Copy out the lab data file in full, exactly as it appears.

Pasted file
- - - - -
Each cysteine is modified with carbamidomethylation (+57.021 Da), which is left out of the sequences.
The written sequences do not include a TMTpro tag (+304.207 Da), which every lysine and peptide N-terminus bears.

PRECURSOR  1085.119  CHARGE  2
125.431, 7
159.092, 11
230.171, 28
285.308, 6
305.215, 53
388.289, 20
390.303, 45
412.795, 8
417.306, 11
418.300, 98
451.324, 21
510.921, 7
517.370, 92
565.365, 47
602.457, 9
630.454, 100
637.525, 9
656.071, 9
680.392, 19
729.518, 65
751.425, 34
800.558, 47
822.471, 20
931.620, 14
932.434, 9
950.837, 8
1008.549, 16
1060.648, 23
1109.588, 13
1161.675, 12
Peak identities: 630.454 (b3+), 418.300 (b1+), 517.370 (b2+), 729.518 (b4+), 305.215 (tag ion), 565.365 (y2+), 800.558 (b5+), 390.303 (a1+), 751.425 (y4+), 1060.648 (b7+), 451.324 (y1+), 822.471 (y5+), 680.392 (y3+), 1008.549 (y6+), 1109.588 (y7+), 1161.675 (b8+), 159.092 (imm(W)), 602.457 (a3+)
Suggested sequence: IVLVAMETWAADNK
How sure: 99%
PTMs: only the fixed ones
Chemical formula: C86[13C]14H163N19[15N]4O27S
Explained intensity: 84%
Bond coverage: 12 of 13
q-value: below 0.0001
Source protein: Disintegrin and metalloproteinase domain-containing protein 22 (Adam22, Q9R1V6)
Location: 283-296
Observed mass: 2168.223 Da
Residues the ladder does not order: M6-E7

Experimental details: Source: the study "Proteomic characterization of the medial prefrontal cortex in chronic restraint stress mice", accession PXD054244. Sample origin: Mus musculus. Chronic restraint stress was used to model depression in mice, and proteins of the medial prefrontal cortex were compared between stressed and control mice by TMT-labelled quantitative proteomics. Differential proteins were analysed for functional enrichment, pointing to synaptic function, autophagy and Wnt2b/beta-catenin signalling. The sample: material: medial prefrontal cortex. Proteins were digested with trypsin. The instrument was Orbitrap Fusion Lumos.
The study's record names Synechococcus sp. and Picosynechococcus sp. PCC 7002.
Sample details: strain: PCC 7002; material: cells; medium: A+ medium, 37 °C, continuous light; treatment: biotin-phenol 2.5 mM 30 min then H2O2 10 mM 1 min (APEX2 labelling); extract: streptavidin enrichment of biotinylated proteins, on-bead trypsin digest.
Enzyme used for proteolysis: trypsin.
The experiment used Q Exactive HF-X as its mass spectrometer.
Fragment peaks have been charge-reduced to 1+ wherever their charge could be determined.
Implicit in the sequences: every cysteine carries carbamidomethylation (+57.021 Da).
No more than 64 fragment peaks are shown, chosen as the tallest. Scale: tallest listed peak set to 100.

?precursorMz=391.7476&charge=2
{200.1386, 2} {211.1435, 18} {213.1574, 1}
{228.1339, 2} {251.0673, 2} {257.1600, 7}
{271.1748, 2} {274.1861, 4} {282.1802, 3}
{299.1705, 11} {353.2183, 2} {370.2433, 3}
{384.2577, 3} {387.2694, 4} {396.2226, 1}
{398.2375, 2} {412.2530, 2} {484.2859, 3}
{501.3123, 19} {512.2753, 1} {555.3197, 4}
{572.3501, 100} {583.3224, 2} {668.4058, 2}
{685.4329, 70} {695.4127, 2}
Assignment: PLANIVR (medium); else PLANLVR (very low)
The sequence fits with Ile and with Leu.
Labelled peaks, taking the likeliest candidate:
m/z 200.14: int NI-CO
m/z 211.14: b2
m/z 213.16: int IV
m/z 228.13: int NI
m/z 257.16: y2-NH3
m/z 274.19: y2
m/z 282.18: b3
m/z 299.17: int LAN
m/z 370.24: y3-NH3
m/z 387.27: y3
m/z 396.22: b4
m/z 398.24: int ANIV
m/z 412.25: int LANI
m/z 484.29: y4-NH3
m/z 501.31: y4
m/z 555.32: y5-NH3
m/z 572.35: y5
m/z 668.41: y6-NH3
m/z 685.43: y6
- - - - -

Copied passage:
Each cysteine is modified with carbamidomethylation (+57.021 Da), which is left out of the sequences.
The written sequences do not include a TMTpro tag (+304.207 Da), which every lysine and peptide N-terminus bears.

PRECURSOR  1085.119  CHARGE  2
125.431, 7
159.092, 11
230.171, 28
285.308, 6
305.215, 53
388.289, 20
390.303, 45
412.795, 8
417.306, 11
418.300, 98
451.324, 21
510.921, 7
517.370, 92
565.365, 47
602.457, 9
630.454, 100
637.525, 9
656.071, 9
680.392, 19
729.518, 65
751.425, 34
800.558, 47
822.471, 20
931.620, 14
932.434, 9
950.837, 8
1008.549, 16
1060.648, 23
1109.588, 13
1161.675, 12
Peak identities: 630.454 (b3+), 418.300 (b1+), 517.370 (b2+), 729.518 (b4+), 305.215 (tag ion), 565.365 (y2+), 800.558 (b5+), 390.303 (a1+), 751.425 (y4+), 1060.648 (b7+), 451.324 (y1+), 822.471 (y5+), 680.392 (y3+), 1008.549 (y6+), 1109.588 (y7+), 1161.675 (b8+), 159.092 (imm(W)), 602.457 (a3+)
Suggested sequence: IVLVAMETWAADNK
How sure: 99%
PTMs: only the fixed ones
Chemical formula: C86[13C]14H163N19[15N]4O27S
Explained intensity: 84%
Bond coverage: 12 of 13
q-value: below 0.0001
Source protein: Disintegrin and metalloproteinase domain-containing protein 22 (Adam22, Q9R1V6)
Location: 283-296
Observed mass: 2168.223 Da
Residues the ladder does not order: M6-E7

Experimental details: Source: the study "Proteomic characterization of the medial prefrontal cortex in chronic restraint stress mice", accession PXD054244. Sample origin: Mus musculus. Chronic restraint stress was used to model depression in mice, and proteins of the medial prefrontal cortex were compared between stressed and control mice by TMT-labelled quantitative proteomics. Differential proteins were analysed for functional enrichment, pointing to synaptic function, autophagy and Wnt2b/beta-catenin signalling. The sample: material: medial prefrontal cortex. Proteins were digested with trypsin. The instrument was Orbitrap Fusion Lumos.
The study's record names Synechococcus sp. and Picosynechococcus sp. PCC 7002.
Sample details: strain: PCC 7002; material: cells; medium: A+ medium, 37 °C, continuous light; treatment: biotin-phenol 2.5 mM 30 min then H2O2 10 mM 1 min (APEX2 labelling); extract: streptavidin enrichment of biotinylated proteins, on-bead trypsin digest.
Enzyme used for proteolysis: trypsin.
The experiment used Q Exactive HF-X as its mass spectrometer.
Fragment peaks have been charge-reduced to 1+ wherever their charge could be determined.
Implicit in the sequences: every cysteine carries carbamidomethylation (+57.021 Da).
No more than 64 fragment peaks are shown, chosen as the tallest. Scale: tallest listed peak set to 100.

?precursorMz=391.7476&charge=2
{200.1386, 2} {211.1435, 18} {213.1574, 1}
{228.1339, 2} {251.0673, 2} {257.1600, 7}
{271.1748, 2} {274.1861, 4} {282.1802, 3}
{299.1705, 11} {353.2183, 2} {370.2433, 3}
{384.2577, 3} {387.2694, 4} {396.2226, 1}
{398.2375, 2} {412.2530, 2} {484.2859, 3}
{501.3123, 19} {512.2753, 1} {555.3197, 4}
{572.3501, 100} {583.3224, 2} {668.4058, 2}
{685.4329, 70} {695.4127, 2}
Assignment: PLANIVR (medium); else PLANLVR (very low)
The sequence fits with Ile and with Leu.
Labelled peaks, taking the likeliest candidate:
m/z 200.14: int NI-CO
m/z 211.14: b2
m/z 213.16: int IV
m/z 228.13: int NI
m/z 257.16: y2-NH3
m/z 274.19: y2
m/z 282.18: b3
m/z 299.17: int LAN
m/z 370.24: y3-NH3
m/z 387.27: y3
m/z 396.22: b4
m/z 398.24: int ANIV
m/z 412.25: int LANI
m/z 484.29: y4-NH3
m/z 501.31: y4
m/z 555.32: y5-NH3
m/z 572.35: y5
m/z 668.41: y6-NH3
m/z 685.43: y6